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I had missed this entire controversy in Virginia where Glenn Youngkin
fired accepted the resignation of a woman he had recently appointed to the Virginia Board of Historic Resources.
Here’s a quick recap: Three weeks ago Youngkin appointed “historian” Ann Hunter McLean to the Board.
What were Ann Hunter McLean’s qualifications for this posting? She was the head of a “classical Christian” school outside of Richmond. And she has many, many thoughts about the nobility of the Lost Cause. Which makes her a “historian”? I guess?
Here’s a smattering of her considered opinions on the Civil War from the Washington Post:
“This whole tragedy is that these statues were built to tell the true story of the American South to people 500 years from now,” McLean said to a Richmond radio host on Dec. 23, 2021, after state archivists opened a time capsule found under the site where the statue of Gen. Robert E. Lee once stood on Monument Avenue. “People want to destroy the evidence of that story,” she continued, saying the Civil War was fought for the “sovereignty of each state and constitutional law.”
It was just about states’ rights! And constitutional law! It had nothing to do with slavery!
Also she is a conspiracy theorist:
In December, when the first of two Lee time capsules was unearthed and opened, McLean spoke with host John Reid on WRVA radio in Richmond to lament the whole process. . . .
McLean then seemed to suggest that state officials had a nefarious plan for using a possible photograph of President Abraham Lincoln in his casket that was rumored to have been placed in the Lee time capsule but was not actually found.
“The dead Lincoln photograph seems to be the thing they are blisteringly interested in achieving and getting,” she said, “and I am very concerned when they get that, what are they going to do with that? You know, central planning is so a part of this, and it’s almost like there’s a folder and a plan they pull out every two or three days or two or three weeks … And we see it with the mandates for the [coronavirus] vaccines but we also see this with history and what they’re doing to our culture.”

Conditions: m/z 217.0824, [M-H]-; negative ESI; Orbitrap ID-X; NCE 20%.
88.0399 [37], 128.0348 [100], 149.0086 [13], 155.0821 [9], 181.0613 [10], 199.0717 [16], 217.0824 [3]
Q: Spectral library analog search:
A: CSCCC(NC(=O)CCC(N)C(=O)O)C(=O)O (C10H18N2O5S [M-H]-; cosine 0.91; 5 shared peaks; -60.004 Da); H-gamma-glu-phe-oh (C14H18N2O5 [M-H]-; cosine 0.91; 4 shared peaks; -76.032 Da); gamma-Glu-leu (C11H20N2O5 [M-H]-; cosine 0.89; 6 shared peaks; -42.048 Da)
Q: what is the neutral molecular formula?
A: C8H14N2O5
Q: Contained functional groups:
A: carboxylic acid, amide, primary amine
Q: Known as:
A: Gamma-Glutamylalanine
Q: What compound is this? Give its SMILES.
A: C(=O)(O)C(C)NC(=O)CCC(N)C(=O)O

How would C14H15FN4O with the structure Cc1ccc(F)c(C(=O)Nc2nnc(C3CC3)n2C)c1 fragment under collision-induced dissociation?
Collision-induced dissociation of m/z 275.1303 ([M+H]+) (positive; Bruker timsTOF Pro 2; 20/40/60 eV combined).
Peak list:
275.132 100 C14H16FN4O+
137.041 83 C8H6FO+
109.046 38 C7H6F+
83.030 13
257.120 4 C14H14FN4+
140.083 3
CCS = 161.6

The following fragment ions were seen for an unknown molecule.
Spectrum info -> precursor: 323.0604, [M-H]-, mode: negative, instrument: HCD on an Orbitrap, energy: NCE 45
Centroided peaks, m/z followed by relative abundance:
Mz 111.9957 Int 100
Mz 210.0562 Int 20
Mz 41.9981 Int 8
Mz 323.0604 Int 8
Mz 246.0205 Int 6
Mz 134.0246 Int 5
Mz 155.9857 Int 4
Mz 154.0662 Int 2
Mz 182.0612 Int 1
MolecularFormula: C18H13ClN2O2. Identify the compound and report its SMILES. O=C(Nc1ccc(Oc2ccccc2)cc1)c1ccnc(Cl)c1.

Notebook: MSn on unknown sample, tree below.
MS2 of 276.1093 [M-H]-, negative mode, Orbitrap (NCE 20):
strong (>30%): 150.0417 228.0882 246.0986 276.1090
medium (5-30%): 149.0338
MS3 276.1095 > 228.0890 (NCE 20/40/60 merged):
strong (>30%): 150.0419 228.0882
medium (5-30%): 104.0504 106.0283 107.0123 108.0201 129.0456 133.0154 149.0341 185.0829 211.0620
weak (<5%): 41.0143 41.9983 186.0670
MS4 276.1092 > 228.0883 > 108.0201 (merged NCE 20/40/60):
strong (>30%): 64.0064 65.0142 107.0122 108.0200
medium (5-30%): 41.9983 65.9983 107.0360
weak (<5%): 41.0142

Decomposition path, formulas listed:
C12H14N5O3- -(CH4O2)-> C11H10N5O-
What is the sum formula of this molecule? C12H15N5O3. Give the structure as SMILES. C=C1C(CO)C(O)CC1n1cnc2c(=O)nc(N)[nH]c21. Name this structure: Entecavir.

I am shocked—shocked!—that this Very Fine Woman found a way to link COVID vaccines with Robert E. Lee.
Anyway, Ann Hunter McLean has some . . . interesting . . . ideas about what Confederate statues are really all about:
In the introduction to her 1998 doctoral dissertation, McLean wrote that the Confederate statues erected from the late 1800s through the 1920s “were created primarily as vehicles of moral uplift at a time of rapid urbanization and social change, when idealism typified the American portrayal of martial art.”
Moral uplift! Hold on. We’re not done.
She goes on to acknowledge that the African American perspective on the statues “is one of several complexities inherent in the subject.” She wrote that the Lee statue was “erected to inspire virtue in the public, and as a tribute to Lee around whom grew a heroic myth embraced by both North and South, [but] today reminds some in society of the open wound of racism.”
McLean also writes for Bacon’s Rebellion, a conservative commentary site, and serves on the board of the Jefferson Council, a group aimed at preserving Thomas Jefferson’s heritage at the University of Virginia. In a recent article for the Jefferson Independent, a student-run conservative website, McLean blasted “cultural Marxists” for tearing down the legacies of Lee — a “Christian soldier” — and Gen. Thomas “Stonewall” Jackson, “a Sunday School teacher for a class of young black children.”
Umm . . . okay. You get the general flavor here, yes?
So shortly after Youngkin appointed McLean to the Board she went on a local Richmond radio show to offer the following piece of analysis as a historian:
In a July 18 interview with WRVA radio host John Reid, McLean said that “secession is not treason” and that the U.S. Constitution was broken not when the South seceded, but “when Lincoln called up 75,000 troops to fight against secession.”
She compared Lincoln’s action to Russia’s invasion of Ukraine and said that “so many people want to just flatten the whole Civil War to slavery. And of course we know slavery is not good, but I think … slavery would have been outlawed in the South within five or 10 years but they wanted to do it on their own time.”
Of course slavery is not good! What more do you want from her, you BLM radical Marxists!
Yadda yadda yadda, Youngkin spoke with her and expressed that they had some different views and priorities. McLean resigned. And she seems pretty invigorated that she’s now free to say what she really thinks:
In an email Wednesday to The Washington Post in response to questions about her resignation, McLean struck a defiant tone, saying that Virginians should examine their “actual full and honest history — not a simplified version used for political reasons. I am excited to be completely free now to share that history with people and to speak up to stop the destruction of our shared cultural heritage.”
None of that is code for racism of course. Just a concerned scholar and patriot defending shared cultural heritage.
On the one hand, it’s good that Glenn Youngkin kicked this woman to the curb.
On the other hand, even as he was in the process of kicking McLean to the curb, Youngkin went out of his way to vouch for her, calling her “incredibly well-qualified.”
And also: How the fork does he appoint a Confederate Avenger like this woman in the first place?
What we have is a use case from the Youngkin Model Manual: